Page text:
With the escalating threat of physical danger in the form of kidnappings and racial violence, those holding to non-resistance became the dissenting view by mid-century.[xii]  The idea of moral suasion and the employment of "moral weapons" in response to southern slavery were no longer adequate in the face of "a kidnapper or a midnight incendiary with a lighted torch in his hand."[xiii]  As black abolitionists retrenched within separate black organizations, they sounded a growingly militant tone of direct action against the agents of slavery. In a controversial address before the 1843 black convention in Buffalo, New York, Henry Highland Garnet reversed the religious reasoning of non-resistance by asserting: "TO SUCH DEGRADATION [of slavery] IT IS SINFUL IN THE EXTREME FOR YOU TO MAKE VOLUNTARY SUBMISSION. The divine commandments, you are in duty bound to reverence, and obey."[xiv]

In May of 1852, a William Smith was shot dead in Columbia during an attempted kidnapping by an officer from Baltimore. In a letter to Frederick Douglass regarding the incident, Whipper suggested that the incident was resolved in a manner that was "in favor of the slave, and against the interest of the master."

  In favor of the slave, because it was better to deprive him of his life, than his liberty. It was against the interest of the claimant, because it was an act of emancipation without compensation. All the former theories of freeing the slaves, has met with but little favor from the North; I wonder if "bullet emancipation" will be less objectionable.[xv]  WW

Such reasoning could well have been met with dismay by Douglass whose own definition of a ìbullet emancipationî was very concisely stated in an editorial entitled "The True Remedy for the Fugitive Slave Bill": "A good revolver, a steady hand, and a determination to shoot down any man attempting to kidnap."[xvi]
 
 


Whipper's elevated economic standing no doubt resulted in a more protected position in relation to the threat of kidnappings which allowed for detached pronouncements on the immorality of physical resistance. According to Norrence Jones, the issue of kidnappings in the north reveals the beginnings of a social hierarchy in the black community, "Those blacks who were economically secure, were best protected."[xvii]  Children were the most susceptible to kidnapping, but those of affluent blacks were educated in private schools "uunder a kind of supervision that would have made it more difficult for kidnappers to take [them]." Wealth certainly did not protect northern blacks from white racism as the case of the Columbia race riots demonstrated; however, on the issue of kidnapping (which was the focal point of debates over the use of physical resistance), Whipper was clearly not exposed to immediate danger as a result of his prominence.  For William Whipper and Stephen Smith, a politics of conciliation reflected their entrenchment in the economic fabric of the dominant society.[xviii]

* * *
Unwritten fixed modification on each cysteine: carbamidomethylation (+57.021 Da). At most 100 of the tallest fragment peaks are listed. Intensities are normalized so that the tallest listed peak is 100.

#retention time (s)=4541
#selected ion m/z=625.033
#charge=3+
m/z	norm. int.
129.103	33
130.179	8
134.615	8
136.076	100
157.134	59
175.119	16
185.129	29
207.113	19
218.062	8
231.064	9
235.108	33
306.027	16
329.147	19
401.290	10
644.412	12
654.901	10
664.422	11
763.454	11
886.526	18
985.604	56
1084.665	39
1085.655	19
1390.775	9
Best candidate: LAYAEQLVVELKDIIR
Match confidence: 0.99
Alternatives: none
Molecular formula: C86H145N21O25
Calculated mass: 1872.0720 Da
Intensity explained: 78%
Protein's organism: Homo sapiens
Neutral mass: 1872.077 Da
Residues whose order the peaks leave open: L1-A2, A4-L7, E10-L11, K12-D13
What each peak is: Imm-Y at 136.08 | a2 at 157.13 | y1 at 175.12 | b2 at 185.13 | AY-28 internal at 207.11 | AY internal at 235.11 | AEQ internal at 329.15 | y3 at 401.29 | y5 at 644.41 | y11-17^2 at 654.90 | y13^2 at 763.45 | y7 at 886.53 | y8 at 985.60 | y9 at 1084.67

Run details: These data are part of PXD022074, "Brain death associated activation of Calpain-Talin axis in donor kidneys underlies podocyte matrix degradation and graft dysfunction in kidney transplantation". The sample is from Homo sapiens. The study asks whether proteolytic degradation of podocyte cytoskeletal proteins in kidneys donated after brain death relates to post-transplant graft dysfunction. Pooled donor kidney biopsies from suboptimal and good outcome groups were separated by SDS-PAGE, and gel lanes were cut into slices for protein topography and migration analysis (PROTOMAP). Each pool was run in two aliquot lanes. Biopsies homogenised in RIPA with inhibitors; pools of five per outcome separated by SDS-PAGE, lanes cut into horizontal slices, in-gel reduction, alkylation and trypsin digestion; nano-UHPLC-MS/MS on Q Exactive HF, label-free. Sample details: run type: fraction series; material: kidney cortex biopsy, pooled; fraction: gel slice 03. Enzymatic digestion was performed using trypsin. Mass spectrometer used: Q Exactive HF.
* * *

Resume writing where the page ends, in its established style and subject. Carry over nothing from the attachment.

Having successfully repelled the colonization schemes of the 1830s,[xix] African Americans reconsidered the idea of emigration during the National Crisis. The Fugitive Slave Act of 1850, further strengthening of the 1793 Slave Act,[xx] the Dred Scott decision, and the mounting influence of "slave power" on the federal government all translated into an increasingly perilous position occupied by northern blacks, one in which the distinctions between free and fugitive were being erased.

Black proponents reconceptualized emigration as an empowering move enabling the establishment of independent black communitiesóand possibly a nationóoutside the boundaries of the United States. Remaining a disputed issue among black abolitionists, emigration was no longer perceived as a forced abandonment of America at the hand of white society, but a potential strategy for strengthening the anti-slavery struggle from an autonomous land base abroad. For many, however, the choice of emigration was a pragmatic decision forced by dismal circumstances.